Terror in the Skies

Turbulent flights seem to be reported more frequently these days, and I myself have been involved in a few terrifying experiences in the sky.


Turbulence is what nervous fliers fear the most when they board an aircraft. It is also the most common cause of injury to air passengers – pilots will always keep their seatbelts fastened while seated on an aircraft and will usually advise you to do the same. For a more detailed idea of what causes turbulence, please check out this article from telegraph.co.uk.

I found the video above, that was taken onboard a British Airways flight from Buenos Aires to London. Just look at the severe turbulence those poor passengers are experiencing, despite being on a massive B777 aircraft!

Singapore Airlines cabin after some heavy turbulence
Singapore Airlines cabin after some heavy turbulence (Photo: Alan Cross)
The aftermath of Flight SQ308 hitting turbulence.
The aftermath of Flight SQ308 hitting turbulence.

In October 2014, there was a Singapore Airlines A380 flight from Singapore to Mumbai which had severe turbulence on its final descent into the airport there. It is said that this turbulence at 15,000ft was caused by dirty air from another aircraft taking off perpendicular to this one. I find it surprising that such a large aircraft as the A380 can be affected so badly by turbulence of wake like this. On this occasion, as the aircraft was attempting to land in Mumbai, 22 people were seriously injured. Read more about this incident at the Wall Street Journal. Completely unrelated to that event, I did notice recently that another A380, this time belonging to Air France, encountered severe turbulence flying to New York, and the pilot thought to be so severe that he turned back to Paris.



One of the most terrifying flights I have endured with a flight from Singapore to Tokyo on Singapore Airlines, where I can vividly recall the captain coming on the PA system and informing us that due to warnings radioed in from planes flying on the same route ahead of us about pretty harsh turbulence, we must return to our seats and fasten our seatbelts. We were also informed that this turbulence was probably going to last for at least 45 minutes. Sure enough, it got very bumpy and it was not an enjoyable experience. There were no huge sudden drops or vicious swings from side to side, but it was a constant bumpiness that just scared me a little! The palms of my hands were beginning to sweat, that’s for sure!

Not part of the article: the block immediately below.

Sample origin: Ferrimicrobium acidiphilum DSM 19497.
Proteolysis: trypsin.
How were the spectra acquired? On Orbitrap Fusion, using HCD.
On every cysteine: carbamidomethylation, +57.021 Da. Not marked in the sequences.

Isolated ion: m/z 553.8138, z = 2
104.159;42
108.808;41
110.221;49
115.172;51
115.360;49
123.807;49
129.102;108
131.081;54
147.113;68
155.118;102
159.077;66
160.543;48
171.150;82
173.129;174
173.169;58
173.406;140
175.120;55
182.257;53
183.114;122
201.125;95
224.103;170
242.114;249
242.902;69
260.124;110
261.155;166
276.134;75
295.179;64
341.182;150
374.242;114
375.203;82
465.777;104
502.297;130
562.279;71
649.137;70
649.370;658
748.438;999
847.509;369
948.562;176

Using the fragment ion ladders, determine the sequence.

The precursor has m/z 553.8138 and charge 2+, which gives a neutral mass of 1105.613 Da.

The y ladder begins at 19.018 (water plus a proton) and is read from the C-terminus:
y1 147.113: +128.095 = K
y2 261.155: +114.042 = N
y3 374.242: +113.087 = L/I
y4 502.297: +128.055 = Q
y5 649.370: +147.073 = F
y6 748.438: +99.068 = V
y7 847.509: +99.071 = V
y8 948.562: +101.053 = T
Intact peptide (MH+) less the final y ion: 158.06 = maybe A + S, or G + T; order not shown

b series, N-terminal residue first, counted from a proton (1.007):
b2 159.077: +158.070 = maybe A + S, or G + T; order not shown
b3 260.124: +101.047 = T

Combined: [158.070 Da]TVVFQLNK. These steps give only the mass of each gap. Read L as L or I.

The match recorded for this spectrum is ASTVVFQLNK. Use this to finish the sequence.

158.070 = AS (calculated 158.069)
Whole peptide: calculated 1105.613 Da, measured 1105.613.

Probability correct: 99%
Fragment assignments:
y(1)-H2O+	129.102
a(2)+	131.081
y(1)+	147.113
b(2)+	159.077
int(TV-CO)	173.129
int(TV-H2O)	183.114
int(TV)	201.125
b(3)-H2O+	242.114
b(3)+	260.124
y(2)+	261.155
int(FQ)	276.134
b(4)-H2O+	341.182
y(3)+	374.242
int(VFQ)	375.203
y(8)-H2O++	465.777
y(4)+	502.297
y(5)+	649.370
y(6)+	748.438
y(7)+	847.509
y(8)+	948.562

Another time, I can remember flying on Air Asia X from Kuala Lumpur to Kathmandu, and the arrival into the Kathmandu Valley was absolutely terrible, and this was unquestionably the worst landing that I have had to experience. It was completely dark outside, too, which just made matters worse, plus we were not warned of any expected bumps. On the final descent, probably no more than 30 seconds from the ground in flying time, the aircraft (an Airbus A330) began swaying and crabbing from side to side quite viciously, so much so that I swear I could see the fuselage twisting as I looked down the cabin! My French travel companion seemed to take it all in his stride, although I was once again left enduring squeaky bum time! When the plane landed safely on the tarmac at Kathmandu, I breathed a sigh of relief – although I didn’t then realise the VISA complications I would have to suffer once in the terminal building.

3 thoughts on “Terror in the Skies

  1. Ohh my, those are really severe turbulences!! The worse one I have been through was when I was flying from NY to Rio de Janeiro in 2005, that one was horrible 😦 anyways, Im happy not to encounter this often!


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